Manne ends her essay with a wishlist of measures to help parents and children – those “working families” of the Labor Party mantra. Many of her ideas come from Scandinavian countries, long the models for progressive employment and family policies. The social-democratic, Scandinavian solutions are as attractive now as they were last century, and Scandinavian parents of very young children today can choose between high quality child-care and a home-care allowance. This, Manne contends, is the kind of “neutral policy” the Rudd government should adopt. But how neutral is it? A lot of money will be needed to revamp the child-care system, to establish the 260 child-care centres Rudd promised during the campaign, let alone the “one-stop centre” idea he put forward for the 2020 Summit. Will the choice Manne proposes mean, in the long term, no choice at all? The Scandinavian example relies on a network of child-care centres already established; in Australia that network, despite huge outlays in subsidies, has been effectively allowed to run down.
Her proposals for extended paid parental leave, part-time and flexible work, community centres for parents and children, improved quality of child-care, a decent wage for carers, higher accreditation standards and universal pre-school education all formed part of an earlier agenda, along with, most importantly, a shortened working week. All were swept away with the triumph of the market. Now some are gaining public acceptance again, and governments have even been taking up some of them. But, here too, the funding will have to come from somewhere, unless we are to rely too heavily yet again on private operators providing what should be, above all, a community service.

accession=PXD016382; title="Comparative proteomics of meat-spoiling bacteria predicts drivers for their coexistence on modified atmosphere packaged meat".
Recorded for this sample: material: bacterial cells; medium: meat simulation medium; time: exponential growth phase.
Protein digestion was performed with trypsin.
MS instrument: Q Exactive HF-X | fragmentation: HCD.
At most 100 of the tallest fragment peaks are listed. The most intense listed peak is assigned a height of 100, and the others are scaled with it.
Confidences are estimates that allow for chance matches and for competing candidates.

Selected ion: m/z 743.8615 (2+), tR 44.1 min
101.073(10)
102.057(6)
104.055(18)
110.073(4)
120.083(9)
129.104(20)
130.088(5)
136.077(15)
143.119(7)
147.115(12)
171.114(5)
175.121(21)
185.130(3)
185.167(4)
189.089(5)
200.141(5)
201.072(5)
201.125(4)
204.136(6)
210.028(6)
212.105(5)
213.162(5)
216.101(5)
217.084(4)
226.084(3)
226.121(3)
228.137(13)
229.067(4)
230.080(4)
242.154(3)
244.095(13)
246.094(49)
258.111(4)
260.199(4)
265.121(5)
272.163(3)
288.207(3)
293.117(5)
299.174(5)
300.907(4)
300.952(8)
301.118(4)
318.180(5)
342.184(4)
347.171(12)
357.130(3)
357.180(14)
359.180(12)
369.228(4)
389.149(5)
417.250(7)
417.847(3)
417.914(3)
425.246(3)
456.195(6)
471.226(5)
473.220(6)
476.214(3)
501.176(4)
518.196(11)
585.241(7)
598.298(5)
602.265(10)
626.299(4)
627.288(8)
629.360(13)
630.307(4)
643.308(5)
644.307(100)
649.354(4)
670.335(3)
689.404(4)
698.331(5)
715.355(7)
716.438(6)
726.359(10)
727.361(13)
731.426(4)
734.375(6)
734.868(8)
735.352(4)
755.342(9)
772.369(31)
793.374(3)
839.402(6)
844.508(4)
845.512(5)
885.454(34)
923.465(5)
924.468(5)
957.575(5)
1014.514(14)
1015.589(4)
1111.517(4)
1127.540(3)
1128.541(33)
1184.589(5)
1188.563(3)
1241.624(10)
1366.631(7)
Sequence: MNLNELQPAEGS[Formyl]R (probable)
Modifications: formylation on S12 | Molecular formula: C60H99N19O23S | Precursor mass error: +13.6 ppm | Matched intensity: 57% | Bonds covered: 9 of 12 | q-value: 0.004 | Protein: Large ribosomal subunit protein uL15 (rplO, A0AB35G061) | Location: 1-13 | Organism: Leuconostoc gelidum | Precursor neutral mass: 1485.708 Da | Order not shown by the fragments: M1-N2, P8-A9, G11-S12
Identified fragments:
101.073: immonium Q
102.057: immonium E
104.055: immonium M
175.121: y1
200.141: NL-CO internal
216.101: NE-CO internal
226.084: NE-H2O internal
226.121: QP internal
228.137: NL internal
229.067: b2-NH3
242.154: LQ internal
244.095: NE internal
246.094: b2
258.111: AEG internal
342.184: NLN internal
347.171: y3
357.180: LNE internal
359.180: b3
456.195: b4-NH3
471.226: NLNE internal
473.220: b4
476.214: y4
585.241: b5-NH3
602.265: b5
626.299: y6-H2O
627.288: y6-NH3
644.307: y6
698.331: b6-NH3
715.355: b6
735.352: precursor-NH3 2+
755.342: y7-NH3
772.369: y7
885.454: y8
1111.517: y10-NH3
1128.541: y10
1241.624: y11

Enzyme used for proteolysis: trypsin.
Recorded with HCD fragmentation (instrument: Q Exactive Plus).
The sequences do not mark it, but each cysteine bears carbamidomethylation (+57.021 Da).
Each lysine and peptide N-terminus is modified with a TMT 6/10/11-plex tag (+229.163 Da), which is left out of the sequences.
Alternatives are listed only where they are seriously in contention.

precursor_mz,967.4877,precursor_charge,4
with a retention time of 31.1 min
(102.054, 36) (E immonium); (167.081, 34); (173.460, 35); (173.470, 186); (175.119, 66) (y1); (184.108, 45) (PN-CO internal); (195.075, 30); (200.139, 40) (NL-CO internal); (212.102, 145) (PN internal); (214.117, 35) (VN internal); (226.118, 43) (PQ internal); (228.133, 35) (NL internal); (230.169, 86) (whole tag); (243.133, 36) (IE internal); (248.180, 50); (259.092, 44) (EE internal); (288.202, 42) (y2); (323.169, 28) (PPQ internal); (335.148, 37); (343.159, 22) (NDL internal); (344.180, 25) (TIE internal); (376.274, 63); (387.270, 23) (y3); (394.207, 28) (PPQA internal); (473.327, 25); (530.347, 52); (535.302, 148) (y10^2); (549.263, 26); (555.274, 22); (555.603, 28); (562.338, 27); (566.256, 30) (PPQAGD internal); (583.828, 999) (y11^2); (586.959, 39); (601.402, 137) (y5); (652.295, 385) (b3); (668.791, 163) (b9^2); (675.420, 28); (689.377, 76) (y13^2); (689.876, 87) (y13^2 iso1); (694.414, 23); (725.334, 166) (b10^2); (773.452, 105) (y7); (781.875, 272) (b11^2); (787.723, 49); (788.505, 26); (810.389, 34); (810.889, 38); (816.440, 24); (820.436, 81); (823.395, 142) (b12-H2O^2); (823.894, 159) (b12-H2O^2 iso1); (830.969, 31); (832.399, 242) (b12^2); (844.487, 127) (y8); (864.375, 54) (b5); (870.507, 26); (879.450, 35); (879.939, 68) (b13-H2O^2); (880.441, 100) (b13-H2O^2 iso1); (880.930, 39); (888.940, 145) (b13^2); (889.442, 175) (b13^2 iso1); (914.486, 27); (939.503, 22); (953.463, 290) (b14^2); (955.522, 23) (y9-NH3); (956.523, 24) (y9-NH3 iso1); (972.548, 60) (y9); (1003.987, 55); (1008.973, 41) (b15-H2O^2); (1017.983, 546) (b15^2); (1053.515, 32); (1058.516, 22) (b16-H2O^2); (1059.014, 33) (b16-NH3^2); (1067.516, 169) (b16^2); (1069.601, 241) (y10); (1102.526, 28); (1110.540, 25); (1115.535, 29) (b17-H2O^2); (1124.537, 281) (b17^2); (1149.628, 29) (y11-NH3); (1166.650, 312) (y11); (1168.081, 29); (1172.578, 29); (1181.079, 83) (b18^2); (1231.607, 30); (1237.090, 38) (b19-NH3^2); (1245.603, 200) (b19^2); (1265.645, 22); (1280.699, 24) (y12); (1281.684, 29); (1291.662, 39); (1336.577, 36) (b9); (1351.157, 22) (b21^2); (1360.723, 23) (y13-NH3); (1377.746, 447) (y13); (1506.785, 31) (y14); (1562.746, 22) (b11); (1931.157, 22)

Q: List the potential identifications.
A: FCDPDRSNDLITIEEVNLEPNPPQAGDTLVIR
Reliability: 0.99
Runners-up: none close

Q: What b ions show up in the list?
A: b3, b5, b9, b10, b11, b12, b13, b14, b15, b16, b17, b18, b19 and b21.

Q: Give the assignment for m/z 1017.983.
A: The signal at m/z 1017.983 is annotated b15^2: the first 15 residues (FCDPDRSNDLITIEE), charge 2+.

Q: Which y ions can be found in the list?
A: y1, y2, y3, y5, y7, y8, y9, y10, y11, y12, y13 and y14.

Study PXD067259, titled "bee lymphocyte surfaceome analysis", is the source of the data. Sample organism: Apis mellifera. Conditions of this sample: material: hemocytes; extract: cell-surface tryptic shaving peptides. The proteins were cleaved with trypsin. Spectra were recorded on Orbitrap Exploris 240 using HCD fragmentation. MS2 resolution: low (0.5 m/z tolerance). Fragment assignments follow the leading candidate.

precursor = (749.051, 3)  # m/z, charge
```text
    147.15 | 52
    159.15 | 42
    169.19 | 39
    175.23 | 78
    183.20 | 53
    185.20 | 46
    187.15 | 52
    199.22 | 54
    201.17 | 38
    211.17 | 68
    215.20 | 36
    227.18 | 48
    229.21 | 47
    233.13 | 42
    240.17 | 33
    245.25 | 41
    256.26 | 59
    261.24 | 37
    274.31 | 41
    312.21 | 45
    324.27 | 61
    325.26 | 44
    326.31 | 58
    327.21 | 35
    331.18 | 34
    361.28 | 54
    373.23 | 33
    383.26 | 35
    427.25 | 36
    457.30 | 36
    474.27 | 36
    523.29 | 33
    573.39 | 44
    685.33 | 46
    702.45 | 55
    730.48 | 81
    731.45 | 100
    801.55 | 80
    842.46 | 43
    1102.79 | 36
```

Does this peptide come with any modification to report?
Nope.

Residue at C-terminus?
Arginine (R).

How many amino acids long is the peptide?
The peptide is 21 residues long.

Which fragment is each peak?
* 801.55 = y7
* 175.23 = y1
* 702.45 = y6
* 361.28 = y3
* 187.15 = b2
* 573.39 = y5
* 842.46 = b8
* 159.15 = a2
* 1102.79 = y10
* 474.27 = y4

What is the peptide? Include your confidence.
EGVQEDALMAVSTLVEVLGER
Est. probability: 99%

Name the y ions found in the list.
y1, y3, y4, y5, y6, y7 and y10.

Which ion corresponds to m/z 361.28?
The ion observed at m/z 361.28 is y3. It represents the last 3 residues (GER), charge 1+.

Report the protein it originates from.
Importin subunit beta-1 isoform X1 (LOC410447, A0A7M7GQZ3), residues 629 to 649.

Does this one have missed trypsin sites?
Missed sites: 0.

Which brings me full circle to my awakening in that Canberra office where I wrote the minister’s speeches, and Anne Manne’s grim serfdom on that outback station – experiences that took us to slightly different positions in what is virtually the same space. People at work have always needed a strong, enlightened union movement and truly responsive governments to protect them against ruthless employers and the ideologies that support them. The resounding rejection of WorkChoices is evidence enough of that. We also have to consider whether annual tax cuts and chest-thumping surpluses are the way to go. We have come to a point in our nationhood where it is imperative that collective solutions are given at least equal weight to individual ones, and that more and more women will take part in them. My differences with Manne are mere quibbles beside our common hope that the Rudd government will modify its fiscal conservatism and lead us back to the future.
Sara Dowse was the inaugural head of the prime minister’s women’s affairs section in the Whitlam and Fraser governments and drafted the ALP women’s policy for the 1983 federal election. She is the author of West Block, set in the prime minister’s department, and four other novels.
This correspondence featured in Quarterly Essay 30, Last Drinks.
ALSO FROM QUARTERLY ESSAY